On the Night Watchreturns to the fugue; much less ostentatiously, but far more successfully. The sonnet and couplet have been retained, but now Carson’s line has been radically cut back to the one- or two-word line that he employed so agilely in Breaking News(2003). This minimalisation of utterance obviously suggests disintegration, but the orchestration of this book in fact creates an entirely opposite sense of amplitude. In part, Carson does this by using run-on titles to make musical fluency out of the fracture between the title of the poem and the poem itself, but wholly achieved musicality is resonant in every detail of this fascinating book. In a conventional sense, there are no individual poems in the book. Instead, it is a book-poem, various and laconic at the same. As such, we are brought close to an abiding narrative in Carson’s work, where he expresses an instinct for the potential of poetic language to rebuild the rubble of Babel, something evident throughout the poems, translations and dream-work of his prose books. Carson is connecting us to our deepest grammar, directing readers to a common land of the imagined and the sung, where words have the authority of hard usage and the poet acts to remind us of sounds that we know we have heard before:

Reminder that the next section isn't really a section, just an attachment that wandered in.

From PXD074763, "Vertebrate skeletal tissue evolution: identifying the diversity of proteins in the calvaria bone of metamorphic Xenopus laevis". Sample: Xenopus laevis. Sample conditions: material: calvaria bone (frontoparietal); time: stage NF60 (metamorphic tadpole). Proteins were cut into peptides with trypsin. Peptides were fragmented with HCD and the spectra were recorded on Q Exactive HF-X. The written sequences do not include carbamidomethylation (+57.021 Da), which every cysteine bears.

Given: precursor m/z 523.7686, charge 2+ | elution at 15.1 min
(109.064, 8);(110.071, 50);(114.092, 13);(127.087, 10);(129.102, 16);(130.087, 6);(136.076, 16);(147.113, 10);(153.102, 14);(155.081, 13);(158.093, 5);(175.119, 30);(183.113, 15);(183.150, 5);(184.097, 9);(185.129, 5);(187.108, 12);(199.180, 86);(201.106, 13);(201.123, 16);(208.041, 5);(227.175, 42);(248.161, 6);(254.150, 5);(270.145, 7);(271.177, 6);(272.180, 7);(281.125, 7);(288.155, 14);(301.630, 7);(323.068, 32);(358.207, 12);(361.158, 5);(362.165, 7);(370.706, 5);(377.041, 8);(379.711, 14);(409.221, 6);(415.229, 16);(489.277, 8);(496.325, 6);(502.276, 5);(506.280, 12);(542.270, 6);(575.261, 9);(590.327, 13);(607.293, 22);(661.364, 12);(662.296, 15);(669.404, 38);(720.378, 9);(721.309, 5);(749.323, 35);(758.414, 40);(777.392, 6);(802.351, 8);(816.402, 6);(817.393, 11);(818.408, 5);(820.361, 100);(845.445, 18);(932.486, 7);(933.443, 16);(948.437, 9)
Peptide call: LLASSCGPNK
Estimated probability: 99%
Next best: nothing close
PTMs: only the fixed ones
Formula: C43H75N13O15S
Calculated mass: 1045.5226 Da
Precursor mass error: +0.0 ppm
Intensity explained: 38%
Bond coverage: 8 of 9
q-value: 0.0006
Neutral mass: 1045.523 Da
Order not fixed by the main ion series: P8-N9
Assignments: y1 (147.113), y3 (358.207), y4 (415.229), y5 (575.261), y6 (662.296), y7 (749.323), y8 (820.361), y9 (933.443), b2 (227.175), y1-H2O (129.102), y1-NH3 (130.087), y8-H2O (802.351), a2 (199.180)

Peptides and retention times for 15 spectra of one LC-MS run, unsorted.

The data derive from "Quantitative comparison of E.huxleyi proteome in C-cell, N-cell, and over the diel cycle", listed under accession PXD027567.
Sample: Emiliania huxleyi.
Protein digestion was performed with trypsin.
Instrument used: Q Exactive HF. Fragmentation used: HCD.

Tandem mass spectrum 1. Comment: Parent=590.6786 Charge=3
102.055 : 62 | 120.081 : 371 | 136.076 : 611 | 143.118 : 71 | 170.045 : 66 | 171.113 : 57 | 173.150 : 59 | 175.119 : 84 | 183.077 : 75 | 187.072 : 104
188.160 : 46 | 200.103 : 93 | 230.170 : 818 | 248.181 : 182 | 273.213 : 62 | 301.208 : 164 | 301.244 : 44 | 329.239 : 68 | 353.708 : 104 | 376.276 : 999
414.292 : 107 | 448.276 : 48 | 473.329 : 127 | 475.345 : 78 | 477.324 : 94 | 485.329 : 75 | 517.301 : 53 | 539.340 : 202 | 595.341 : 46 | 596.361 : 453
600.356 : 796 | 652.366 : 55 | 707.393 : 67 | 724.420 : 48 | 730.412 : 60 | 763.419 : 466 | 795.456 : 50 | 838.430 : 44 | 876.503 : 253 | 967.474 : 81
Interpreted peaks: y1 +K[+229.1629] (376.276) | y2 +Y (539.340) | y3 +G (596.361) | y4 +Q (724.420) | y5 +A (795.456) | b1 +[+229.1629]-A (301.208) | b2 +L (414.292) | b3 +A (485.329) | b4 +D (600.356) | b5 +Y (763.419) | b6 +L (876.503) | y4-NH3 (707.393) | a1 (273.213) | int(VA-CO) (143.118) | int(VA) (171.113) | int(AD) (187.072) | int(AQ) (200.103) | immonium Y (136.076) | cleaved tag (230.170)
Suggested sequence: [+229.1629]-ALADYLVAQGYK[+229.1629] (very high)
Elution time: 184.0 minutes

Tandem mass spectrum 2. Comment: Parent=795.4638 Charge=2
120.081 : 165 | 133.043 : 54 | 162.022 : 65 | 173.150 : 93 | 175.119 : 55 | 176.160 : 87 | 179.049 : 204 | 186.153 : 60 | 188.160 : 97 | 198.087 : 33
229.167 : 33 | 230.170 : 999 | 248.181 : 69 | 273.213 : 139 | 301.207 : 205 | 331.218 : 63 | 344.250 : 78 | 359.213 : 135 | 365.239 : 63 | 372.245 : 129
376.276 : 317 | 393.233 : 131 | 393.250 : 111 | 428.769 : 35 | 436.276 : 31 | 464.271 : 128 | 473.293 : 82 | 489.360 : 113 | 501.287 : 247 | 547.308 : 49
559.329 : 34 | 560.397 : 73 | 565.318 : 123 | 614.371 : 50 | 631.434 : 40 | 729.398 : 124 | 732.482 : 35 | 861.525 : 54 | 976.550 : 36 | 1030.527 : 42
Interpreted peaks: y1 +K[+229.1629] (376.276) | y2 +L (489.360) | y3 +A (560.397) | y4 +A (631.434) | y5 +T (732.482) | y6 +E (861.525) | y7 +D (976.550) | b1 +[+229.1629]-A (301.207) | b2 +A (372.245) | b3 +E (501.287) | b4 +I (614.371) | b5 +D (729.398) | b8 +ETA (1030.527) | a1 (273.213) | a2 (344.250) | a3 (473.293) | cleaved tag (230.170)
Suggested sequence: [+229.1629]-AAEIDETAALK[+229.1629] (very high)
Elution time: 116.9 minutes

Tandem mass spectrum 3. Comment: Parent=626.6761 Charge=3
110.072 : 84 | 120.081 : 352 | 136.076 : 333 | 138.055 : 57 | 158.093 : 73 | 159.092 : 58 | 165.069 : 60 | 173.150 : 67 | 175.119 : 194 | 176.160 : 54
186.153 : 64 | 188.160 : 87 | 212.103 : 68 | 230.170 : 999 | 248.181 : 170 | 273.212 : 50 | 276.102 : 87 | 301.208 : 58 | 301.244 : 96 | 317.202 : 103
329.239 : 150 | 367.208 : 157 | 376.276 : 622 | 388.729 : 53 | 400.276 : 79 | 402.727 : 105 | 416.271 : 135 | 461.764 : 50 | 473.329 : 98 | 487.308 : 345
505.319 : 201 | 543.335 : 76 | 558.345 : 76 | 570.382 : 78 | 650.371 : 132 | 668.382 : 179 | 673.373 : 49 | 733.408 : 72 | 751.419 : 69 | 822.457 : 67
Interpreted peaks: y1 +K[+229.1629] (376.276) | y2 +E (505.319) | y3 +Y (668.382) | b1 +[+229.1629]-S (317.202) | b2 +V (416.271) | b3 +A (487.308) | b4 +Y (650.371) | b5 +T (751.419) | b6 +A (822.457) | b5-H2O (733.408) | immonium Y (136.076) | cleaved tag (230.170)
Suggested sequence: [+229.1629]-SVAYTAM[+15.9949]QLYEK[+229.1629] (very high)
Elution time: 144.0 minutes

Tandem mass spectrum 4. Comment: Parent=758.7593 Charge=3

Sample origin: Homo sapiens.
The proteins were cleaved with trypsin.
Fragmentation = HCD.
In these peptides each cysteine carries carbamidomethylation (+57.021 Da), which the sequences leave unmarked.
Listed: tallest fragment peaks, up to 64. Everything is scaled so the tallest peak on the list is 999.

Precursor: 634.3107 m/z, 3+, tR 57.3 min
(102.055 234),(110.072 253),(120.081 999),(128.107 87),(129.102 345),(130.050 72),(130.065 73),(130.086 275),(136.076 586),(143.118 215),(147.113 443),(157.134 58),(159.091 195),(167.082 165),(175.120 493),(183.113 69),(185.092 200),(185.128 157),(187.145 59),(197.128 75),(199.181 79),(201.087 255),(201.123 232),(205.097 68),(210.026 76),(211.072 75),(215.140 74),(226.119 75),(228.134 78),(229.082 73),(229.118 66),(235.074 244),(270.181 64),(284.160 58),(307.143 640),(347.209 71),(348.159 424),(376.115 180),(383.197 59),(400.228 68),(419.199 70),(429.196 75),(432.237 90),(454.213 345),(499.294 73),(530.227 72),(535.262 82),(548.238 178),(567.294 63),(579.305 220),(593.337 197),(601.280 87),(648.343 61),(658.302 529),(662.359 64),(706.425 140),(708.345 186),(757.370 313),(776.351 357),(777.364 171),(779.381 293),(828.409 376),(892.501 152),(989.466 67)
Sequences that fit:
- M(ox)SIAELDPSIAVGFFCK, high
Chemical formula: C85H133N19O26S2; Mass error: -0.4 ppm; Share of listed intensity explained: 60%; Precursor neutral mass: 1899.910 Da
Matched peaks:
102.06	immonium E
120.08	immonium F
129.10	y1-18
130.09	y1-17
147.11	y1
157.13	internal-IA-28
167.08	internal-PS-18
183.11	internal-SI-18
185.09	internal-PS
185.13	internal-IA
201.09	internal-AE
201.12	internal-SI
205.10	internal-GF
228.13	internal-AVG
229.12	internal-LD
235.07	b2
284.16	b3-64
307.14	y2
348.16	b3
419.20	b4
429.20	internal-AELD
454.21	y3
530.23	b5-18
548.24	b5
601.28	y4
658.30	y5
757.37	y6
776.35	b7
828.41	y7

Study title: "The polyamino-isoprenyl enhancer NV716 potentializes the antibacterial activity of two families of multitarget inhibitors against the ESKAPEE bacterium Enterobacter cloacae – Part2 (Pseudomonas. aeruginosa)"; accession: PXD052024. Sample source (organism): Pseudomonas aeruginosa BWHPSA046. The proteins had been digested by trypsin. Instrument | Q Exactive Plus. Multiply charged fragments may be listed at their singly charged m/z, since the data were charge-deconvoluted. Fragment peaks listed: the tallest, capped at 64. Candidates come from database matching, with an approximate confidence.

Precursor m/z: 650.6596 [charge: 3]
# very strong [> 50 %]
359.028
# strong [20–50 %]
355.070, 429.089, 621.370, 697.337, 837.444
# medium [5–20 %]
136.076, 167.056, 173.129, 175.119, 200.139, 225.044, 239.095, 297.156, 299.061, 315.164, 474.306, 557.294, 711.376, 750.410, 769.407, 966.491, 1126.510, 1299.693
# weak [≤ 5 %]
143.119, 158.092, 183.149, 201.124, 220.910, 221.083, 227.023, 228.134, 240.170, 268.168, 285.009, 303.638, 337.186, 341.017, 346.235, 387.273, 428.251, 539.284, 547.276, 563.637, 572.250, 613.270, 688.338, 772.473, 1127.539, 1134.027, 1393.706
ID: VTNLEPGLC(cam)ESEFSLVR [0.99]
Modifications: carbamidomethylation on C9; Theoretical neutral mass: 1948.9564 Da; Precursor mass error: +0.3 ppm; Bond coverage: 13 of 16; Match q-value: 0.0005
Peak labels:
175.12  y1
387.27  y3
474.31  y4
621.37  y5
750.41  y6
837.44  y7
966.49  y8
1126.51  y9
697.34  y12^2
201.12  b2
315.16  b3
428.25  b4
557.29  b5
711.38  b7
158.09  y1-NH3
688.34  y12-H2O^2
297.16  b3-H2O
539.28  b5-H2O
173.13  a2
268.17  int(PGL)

Let Us Go Then
through the trip
hand in hand
eyes for nothing
the traps pits
of wasted land